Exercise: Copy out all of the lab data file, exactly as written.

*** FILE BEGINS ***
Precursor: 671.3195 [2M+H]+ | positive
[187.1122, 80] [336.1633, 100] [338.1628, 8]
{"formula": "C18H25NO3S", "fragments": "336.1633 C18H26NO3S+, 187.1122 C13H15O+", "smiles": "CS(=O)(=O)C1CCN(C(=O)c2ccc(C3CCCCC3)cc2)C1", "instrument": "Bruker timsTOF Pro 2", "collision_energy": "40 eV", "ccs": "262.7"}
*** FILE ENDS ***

Precursor: 671.3195 [2M+H]+ | positive
[187.1122, 80] [336.1633, 100] [338.1628, 8]
{"formula": "C18H25NO3S", "fragments": "336.1633 C18H26NO3S+, 187.1122 C13H15O+", "smiles": "CS(=O)(=O)C1CCN(C(=O)c2ccc(C3CCCCC3)cc2)C1", "instrument": "Bruker timsTOF Pro 2", "collision_energy": "40 eV", "ccs": "262.7"}